Home Money I have £300,000 invested in a pension. How can I leave them to my six grandchildren?

I have £300,000 invested in a pension. How can I leave them to my six grandchildren?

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I have £300,000 in a self-invested personal pension which I don’t need for my living expenses as I have final salary pension income and Isas that I can draw on for additional tax-free income.

I am a widow with six grandchildren and I am considering leaving this pension fund to them, but how does this work if they wanted to take money from it after I die?

Would they have to wait until they turned 57 to withdraw money from the pension, as people normally would, or could they withdraw money earlier?

If they could withdraw the money sooner, would they have to withdraw it all at once or could they leave it there and withdraw it whenever they wanted?

I’ve been thinking this would be the ideal way to leave everyone some money for a house deposit, but I don’t want them to wait until they’re 57 to do it. With luck, they would be able to buy their own house before they were in their fifties. Anonymous, via email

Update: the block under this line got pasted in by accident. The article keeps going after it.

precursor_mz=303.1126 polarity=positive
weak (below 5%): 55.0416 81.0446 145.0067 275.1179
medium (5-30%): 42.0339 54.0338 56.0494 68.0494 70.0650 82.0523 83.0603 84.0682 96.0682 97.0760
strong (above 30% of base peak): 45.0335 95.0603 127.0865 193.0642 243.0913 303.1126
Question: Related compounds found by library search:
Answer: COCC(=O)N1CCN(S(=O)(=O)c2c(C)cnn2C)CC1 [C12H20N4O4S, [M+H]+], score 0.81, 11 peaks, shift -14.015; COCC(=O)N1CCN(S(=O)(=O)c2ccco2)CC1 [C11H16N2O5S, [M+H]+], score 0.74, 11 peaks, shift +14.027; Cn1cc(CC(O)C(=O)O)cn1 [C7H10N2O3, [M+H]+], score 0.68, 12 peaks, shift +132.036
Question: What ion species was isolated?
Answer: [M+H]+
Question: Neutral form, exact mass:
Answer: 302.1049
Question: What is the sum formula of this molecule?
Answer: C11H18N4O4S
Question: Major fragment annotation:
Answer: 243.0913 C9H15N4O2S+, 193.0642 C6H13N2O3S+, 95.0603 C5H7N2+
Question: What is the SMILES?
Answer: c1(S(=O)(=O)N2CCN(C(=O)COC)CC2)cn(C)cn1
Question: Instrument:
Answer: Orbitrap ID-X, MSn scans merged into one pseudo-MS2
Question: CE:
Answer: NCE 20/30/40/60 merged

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Harvey Dorset from This is Money answers: Being in a position where you can afford to keep your grandchildren’s pension intact is ideal if you want them to benefit from your savings in the potentially most tax-efficient way.

Sipps, as personal investment pensions are known, are a popular form of personal pension that allows people to invest within a pension ‘wrapper’, giving them a lot of control over the investments they hold.

Many people will have a Sipp in addition to a pension fund set up with their employer, which may be a defined contribution plan or a defined benefit plan.

Those whose employer pensions are good enough to fund their retirement may not need to use their Sipp to live on.

As you mention, you hope that your Sipp can help your grandchildren get up the housing ladder in the coming years and as such it wouldn’t be of much use if they can’t access it until they are 57.

The good news is that your grandchildren will not need to turn 57 to be able to withdraw money from an inherited pension, as our experts explain below, inherited pensions can be withdrawn at any time.